Catherine Tracy is a Correspondent for TrampolinePundit.com. She is a former trampolinist from B.C. Canada and competed for 14 years. For the past several weeks, she has traveled North America covering T&T sports, following major competitions and national gymnasts.
The Road to Rio for American trampolinists began in Providence RI with the USA Gymnastics Championships. Covering the meet for this website I had the privilege to watch and report on the action and then because of the hospitality of many people within the US trampoline community, I travelled around the country catching up with the Olympians on their journey.
The final round of competition in Providence was the most thrilling I have ever witnessed. I sat at the media table with Julia Fincher from NBC Olympics and we were both literally at the edges of our seats when it came down to the final two athletes in both divisions. Tension and excitement was palpable. Logan Dooley and Steven Gluckstein battled for the men’s spot while Nicole Ahsinger and Shaylee Dunavin fought for the women’s. It was a close competition that brought out the best in all athletes.
Logan approached the trampoline smiling and appearing almost relaxed. In our post-meet interview he assured me he was not relaxed inside, despite the outward appearance. Perhaps relaxed was the wrong word. Logan seemed to carry himself with a confident enjoyment. It appeared that he was determined to live in the moment no matter what transpired. It was as if he took in everything that was going on around him, knew it was his last chance, savoured the reaction of the crowd and turned his dream into reality
A huge cheering section of friends, family and teammates from Logan’s club, World Elite, sat together in the stands in front of the trampoline and made their way down to the competition floor after his routine. They all knew, as did Logan, that his moment had finally come.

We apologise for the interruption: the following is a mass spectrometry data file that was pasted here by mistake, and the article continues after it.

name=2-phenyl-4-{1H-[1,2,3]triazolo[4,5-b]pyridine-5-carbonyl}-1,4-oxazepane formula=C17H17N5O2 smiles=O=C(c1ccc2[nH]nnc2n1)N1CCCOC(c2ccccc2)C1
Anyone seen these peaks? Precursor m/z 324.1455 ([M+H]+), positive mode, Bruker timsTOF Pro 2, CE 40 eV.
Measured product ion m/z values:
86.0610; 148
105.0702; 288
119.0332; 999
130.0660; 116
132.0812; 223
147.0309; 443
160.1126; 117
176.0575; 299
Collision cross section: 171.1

Nicole Ahsinger used her consistent performance all year to move into the lead of the Olympic trials when an injury took points leader Charlotte Drury out of contention at the last minute. Ahsinger left home in San Diego to chase her Olympic dream in Lafayette Louisana, where the last two US female Olympians have trained. At just 18 and in her first Olympic trial, it wasn’t until the competition in Providence that Nicole realised she could do it. She told the media about that exact moment here in Providence.
Drury’s unfortunate injury reminds us that in trampoline anything can happen at any moment. No second chances, no chalking up and remounting. One shot and you’re done. No other gymnastics event is as fickle. Your dream comes true in that one shot or it doesn’t. And that is why the replacement athletes, Steven Gluckstein and Shaylee Dunavin, as well as all Olympic Trials athletes, still share a part in the Olympic story of our sport. To look at the big picture is to know that it has only been 16 years since any trampolinist could realistically dream of being an Olympian. Every athlete on the journey is an inspiration.
Competition in Providence concluded, I ventured on what could be called my own media version of an Olympic journey. In Lafayette I was welcomed into T&T Express and caught up with Nicole and watched her train. In Chicago I met up with Logan who is based in California at World Elite with coach Robert Null, but occasionally trains at Midwest Training with Kyle Bowen. Both athletes expressed the feeling that it had not quite sunken in that they would soon be Olympians.
When Logan, Nicole and the rest of the trampoline field march out in Rio they will all represent their countries and our sport. After all, it is only the fifth time that trampoline has been included in the Games. At Sydney 2000, gold medals went to Russians Irina Karavaeva and Alexander Moskalenko, but the real victory went to the sport as a whole and those first Olympians are the inspiration for the Olympians of today. In fact Jennifer Parilla, the USA’s first trampoline Olympian was teammates with a young Logan Dooley in Southern California. I caught up with Jennifer, now a coach, while in Providence. She recalled that being in Sydney for that inaugural competition felt very special.
While only 16 women and 16 men currently compete in Olympic trampoline, they carry with them the extended trampoline family. Our sport might not yet be mainstream but our tightly-knit community follows their journeys, and our Olympic dreams come true with them.